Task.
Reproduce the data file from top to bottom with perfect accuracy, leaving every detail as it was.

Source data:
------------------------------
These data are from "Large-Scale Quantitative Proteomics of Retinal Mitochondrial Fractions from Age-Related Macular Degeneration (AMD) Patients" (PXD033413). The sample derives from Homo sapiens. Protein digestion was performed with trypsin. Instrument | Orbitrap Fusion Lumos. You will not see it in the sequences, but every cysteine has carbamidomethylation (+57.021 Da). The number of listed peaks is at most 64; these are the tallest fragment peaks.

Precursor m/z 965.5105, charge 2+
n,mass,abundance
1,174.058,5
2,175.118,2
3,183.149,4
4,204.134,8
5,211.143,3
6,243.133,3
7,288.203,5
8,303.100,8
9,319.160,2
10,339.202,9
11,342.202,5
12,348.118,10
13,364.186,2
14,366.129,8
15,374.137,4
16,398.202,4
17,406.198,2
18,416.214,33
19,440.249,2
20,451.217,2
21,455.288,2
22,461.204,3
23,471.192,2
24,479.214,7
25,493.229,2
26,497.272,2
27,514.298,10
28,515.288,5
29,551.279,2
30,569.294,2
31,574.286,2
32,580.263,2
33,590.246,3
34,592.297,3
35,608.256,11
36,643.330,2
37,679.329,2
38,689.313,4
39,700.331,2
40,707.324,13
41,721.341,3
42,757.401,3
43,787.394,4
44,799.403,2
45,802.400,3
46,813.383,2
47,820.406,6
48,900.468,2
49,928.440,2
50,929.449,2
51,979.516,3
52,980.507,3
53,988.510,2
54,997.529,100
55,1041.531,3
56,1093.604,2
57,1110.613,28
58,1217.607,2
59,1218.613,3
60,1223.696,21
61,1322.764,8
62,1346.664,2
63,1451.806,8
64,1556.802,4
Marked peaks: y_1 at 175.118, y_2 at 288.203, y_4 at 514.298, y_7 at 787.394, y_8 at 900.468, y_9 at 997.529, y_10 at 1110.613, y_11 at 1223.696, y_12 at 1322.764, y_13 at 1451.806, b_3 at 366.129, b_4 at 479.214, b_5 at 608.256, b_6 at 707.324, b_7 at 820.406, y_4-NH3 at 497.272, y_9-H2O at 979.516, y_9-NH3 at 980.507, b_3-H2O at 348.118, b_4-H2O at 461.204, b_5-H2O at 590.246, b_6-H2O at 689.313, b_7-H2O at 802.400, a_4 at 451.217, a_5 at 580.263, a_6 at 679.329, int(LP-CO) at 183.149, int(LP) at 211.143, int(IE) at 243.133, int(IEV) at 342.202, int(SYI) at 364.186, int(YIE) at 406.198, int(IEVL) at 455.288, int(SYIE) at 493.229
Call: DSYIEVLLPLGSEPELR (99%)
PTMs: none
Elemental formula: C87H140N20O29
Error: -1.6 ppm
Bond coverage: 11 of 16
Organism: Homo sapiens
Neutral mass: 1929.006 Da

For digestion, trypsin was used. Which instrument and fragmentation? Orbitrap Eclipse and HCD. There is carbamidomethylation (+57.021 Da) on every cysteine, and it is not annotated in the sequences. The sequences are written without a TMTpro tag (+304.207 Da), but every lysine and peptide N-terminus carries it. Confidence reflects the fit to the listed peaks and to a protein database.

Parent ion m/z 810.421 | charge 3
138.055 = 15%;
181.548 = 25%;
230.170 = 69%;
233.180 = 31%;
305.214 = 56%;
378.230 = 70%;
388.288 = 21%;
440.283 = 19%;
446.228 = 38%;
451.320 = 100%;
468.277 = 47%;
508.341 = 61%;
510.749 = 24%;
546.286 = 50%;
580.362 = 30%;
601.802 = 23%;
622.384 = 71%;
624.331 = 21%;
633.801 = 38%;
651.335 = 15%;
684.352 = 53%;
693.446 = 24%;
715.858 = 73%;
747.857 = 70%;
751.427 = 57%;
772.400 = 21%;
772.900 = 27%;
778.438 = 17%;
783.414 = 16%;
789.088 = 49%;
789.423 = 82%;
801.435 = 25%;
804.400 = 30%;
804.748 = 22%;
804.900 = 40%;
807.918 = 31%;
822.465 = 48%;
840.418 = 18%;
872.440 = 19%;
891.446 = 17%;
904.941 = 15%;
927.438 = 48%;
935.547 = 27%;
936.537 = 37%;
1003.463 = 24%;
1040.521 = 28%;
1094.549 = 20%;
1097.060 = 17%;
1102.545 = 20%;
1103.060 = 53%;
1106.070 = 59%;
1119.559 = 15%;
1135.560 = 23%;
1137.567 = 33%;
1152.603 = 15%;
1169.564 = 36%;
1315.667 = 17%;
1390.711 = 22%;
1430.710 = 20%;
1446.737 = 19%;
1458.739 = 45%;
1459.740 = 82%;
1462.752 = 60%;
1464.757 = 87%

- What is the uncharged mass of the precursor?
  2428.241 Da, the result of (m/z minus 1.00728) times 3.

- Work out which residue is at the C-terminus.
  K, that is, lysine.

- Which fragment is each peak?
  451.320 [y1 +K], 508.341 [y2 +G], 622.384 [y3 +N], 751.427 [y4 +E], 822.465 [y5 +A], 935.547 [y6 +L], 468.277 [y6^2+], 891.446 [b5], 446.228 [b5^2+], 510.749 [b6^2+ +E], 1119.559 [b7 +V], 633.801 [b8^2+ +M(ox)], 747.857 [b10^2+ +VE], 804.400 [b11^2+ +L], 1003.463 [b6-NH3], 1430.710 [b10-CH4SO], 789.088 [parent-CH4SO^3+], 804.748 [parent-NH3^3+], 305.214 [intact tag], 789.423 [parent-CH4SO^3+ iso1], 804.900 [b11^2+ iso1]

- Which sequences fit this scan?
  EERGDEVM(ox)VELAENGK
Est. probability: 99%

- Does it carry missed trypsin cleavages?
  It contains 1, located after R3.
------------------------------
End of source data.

These data are from "Large-Scale Quantitative Proteomics of Retinal Mitochondrial Fractions from Age-Related Macular Degeneration (AMD) Patients" (PXD033413). The sample derives from Homo sapiens. Protein digestion was performed with trypsin. Instrument | Orbitrap Fusion Lumos. You will not see it in the sequences, but every cysteine has carbamidomethylation (+57.021 Da). The number of listed peaks is at most 64; these are the tallest fragment peaks.

Precursor m/z 965.5105, charge 2+
n,mass,abundance
1,174.058,5
2,175.118,2
3,183.149,4
4,204.134,8
5,211.143,3
6,243.133,3
7,288.203,5
8,303.100,8
9,319.160,2
10,339.202,9
11,342.202,5
12,348.118,10
13,364.186,2
14,366.129,8
15,374.137,4
16,398.202,4
17,406.198,2
18,416.214,33
19,440.249,2
20,451.217,2
21,455.288,2
22,461.204,3
23,471.192,2
24,479.214,7
25,493.229,2
26,497.272,2
27,514.298,10
28,515.288,5
29,551.279,2
30,569.294,2
31,574.286,2
32,580.263,2
33,590.246,3
34,592.297,3
35,608.256,11
36,643.330,2
37,679.329,2
38,689.313,4
39,700.331,2
40,707.324,13
41,721.341,3
42,757.401,3
43,787.394,4
44,799.403,2
45,802.400,3
46,813.383,2
47,820.406,6
48,900.468,2
49,928.440,2
50,929.449,2
51,979.516,3
52,980.507,3
53,988.510,2
54,997.529,100
55,1041.531,3
56,1093.604,2
57,1110.613,28
58,1217.607,2
59,1218.613,3
60,1223.696,21
61,1322.764,8
62,1346.664,2
63,1451.806,8
64,1556.802,4
Marked peaks: y_1 at 175.118, y_2 at 288.203, y_4 at 514.298, y_7 at 787.394, y_8 at 900.468, y_9 at 997.529, y_10 at 1110.613, y_11 at 1223.696, y_12 at 1322.764, y_13 at 1451.806, b_3 at 366.129, b_4 at 479.214, b_5 at 608.256, b_6 at 707.324, b_7 at 820.406, y_4-NH3 at 497.272, y_9-H2O at 979.516, y_9-NH3 at 980.507, b_3-H2O at 348.118, b_4-H2O at 461.204, b_5-H2O at 590.246, b_6-H2O at 689.313, b_7-H2O at 802.400, a_4 at 451.217, a_5 at 580.263, a_6 at 679.329, int(LP-CO) at 183.149, int(LP) at 211.143, int(IE) at 243.133, int(IEV) at 342.202, int(SYI) at 364.186, int(YIE) at 406.198, int(IEVL) at 455.288, int(SYIE) at 493.229
Call: DSYIEVLLPLGSEPELR (99%)
PTMs: none
Elemental formula: C87H140N20O29
Error: -1.6 ppm
Bond coverage: 11 of 16
Organism: Homo sapiens
Neutral mass: 1929.006 Da

For digestion, trypsin was used. Which instrument and fragmentation? Orbitrap Eclipse and HCD. There is carbamidomethylation (+57.021 Da) on every cysteine, and it is not annotated in the sequences. The sequences are written without a TMTpro tag (+304.207 Da), but every lysine and peptide N-terminus carries it. Confidence reflects the fit to the listed peaks and to a protein database.

Parent ion m/z 810.421 | charge 3
138.055 = 15%;
181.548 = 25%;
230.170 = 69%;
233.180 = 31%;
305.214 = 56%;
378.230 = 70%;
388.288 = 21%;
440.283 = 19%;
446.228 = 38%;
451.320 = 100%;
468.277 = 47%;
508.341 = 61%;
510.749 = 24%;
546.286 = 50%;
580.362 = 30%;
601.802 = 23%;
622.384 = 71%;
624.331 = 21%;
633.801 = 38%;
651.335 = 15%;
684.352 = 53%;
693.446 = 24%;
715.858 = 73%;
747.857 = 70%;
751.427 = 57%;
772.400 = 21%;
772.900 = 27%;
778.438 = 17%;
783.414 = 16%;
789.088 = 49%;
789.423 = 82%;
801.435 = 25%;
804.400 = 30%;
804.748 = 22%;
804.900 = 40%;
807.918 = 31%;
822.465 = 48%;
840.418 = 18%;
872.440 = 19%;
891.446 = 17%;
904.941 = 15%;
927.438 = 48%;
935.547 = 27%;
936.537 = 37%;
1003.463 = 24%;
1040.521 = 28%;
1094.549 = 20%;
1097.060 = 17%;
1102.545 = 20%;
1103.060 = 53%;
1106.070 = 59%;
1119.559 = 15%;
1135.560 = 23%;
1137.567 = 33%;
1152.603 = 15%;
1169.564 = 36%;
1315.667 = 17%;
1390.711 = 22%;
1430.710 = 20%;
1446.737 = 19%;
1458.739 = 45%;
1459.740 = 82%;
1462.752 = 60%;
1464.757 = 87%

- What is the uncharged mass of the precursor?
  2428.241 Da, the result of (m/z minus 1.00728) times 3.

- Work out which residue is at the C-terminus.
  K, that is, lysine.

- Which fragment is each peak?
  451.320 [y1 +K], 508.341 [y2 +G], 622.384 [y3 +N], 751.427 [y4 +E], 822.465 [y5 +A], 935.547 [y6 +L], 468.277 [y6^2+], 891.446 [b5], 446.228 [b5^2+], 510.749 [b6^2+ +E], 1119.559 [b7 +V], 633.801 [b8^2+ +M(ox)], 747.857 [b10^2+ +VE], 804.400 [b11^2+ +L], 1003.463 [b6-NH3], 1430.710 [b10-CH4SO], 789.088 [parent-CH4SO^3+], 804.748 [parent-NH3^3+], 305.214 [intact tag], 789.423 [parent-CH4SO^3+ iso1], 804.900 [b11^2+ iso1]

- Which sequences fit this scan?
  EERGDEVM(ox)VELAENGK
Est. probability: 99%

- Does it carry missed trypsin cleavages?
  It contains 1, located after R3.